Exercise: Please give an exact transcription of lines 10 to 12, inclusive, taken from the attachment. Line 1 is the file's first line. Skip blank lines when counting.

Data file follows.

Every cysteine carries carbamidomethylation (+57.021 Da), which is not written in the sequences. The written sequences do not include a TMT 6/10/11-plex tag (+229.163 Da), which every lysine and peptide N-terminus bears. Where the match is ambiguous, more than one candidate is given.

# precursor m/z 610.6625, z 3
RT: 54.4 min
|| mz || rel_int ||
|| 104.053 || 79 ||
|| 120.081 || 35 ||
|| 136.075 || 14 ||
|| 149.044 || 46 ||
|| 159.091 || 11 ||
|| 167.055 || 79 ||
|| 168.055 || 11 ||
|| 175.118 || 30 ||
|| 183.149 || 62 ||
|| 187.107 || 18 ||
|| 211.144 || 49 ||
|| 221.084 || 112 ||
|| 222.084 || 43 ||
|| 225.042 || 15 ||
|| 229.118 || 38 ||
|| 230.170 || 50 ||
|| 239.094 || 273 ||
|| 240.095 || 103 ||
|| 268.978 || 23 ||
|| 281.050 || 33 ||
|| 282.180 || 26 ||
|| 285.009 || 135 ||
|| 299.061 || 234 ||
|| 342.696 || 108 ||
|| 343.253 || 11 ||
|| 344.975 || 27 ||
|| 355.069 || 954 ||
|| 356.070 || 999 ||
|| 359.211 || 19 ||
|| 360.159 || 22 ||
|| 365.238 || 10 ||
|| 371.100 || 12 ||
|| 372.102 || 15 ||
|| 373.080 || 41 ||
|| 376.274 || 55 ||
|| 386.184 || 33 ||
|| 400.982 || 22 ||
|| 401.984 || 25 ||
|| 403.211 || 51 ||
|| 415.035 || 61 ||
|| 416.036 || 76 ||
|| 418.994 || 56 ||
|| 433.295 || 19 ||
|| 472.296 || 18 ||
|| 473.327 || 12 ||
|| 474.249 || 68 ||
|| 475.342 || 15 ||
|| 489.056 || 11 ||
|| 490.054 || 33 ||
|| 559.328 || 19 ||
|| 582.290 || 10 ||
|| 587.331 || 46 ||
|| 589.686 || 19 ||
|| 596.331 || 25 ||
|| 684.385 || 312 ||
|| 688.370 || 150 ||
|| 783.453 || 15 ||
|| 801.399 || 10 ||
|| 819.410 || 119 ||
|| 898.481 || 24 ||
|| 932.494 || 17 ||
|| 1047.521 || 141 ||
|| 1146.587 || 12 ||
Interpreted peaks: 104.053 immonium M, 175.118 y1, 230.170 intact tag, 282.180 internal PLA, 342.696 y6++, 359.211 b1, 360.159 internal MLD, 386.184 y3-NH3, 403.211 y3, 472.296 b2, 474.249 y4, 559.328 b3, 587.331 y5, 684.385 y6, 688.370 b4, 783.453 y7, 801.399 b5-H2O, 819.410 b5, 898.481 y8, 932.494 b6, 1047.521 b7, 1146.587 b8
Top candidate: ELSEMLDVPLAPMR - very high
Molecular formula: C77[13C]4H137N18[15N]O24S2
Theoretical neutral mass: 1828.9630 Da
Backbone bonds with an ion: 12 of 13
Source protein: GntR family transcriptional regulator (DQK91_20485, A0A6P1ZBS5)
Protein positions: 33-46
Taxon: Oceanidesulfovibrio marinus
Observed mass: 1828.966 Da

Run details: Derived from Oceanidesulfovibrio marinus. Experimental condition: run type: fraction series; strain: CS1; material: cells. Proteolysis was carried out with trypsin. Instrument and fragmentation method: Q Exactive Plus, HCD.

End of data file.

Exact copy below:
|| 167.055 || 79 ||
|| 168.055 || 11 ||
|| 175.118 || 30 ||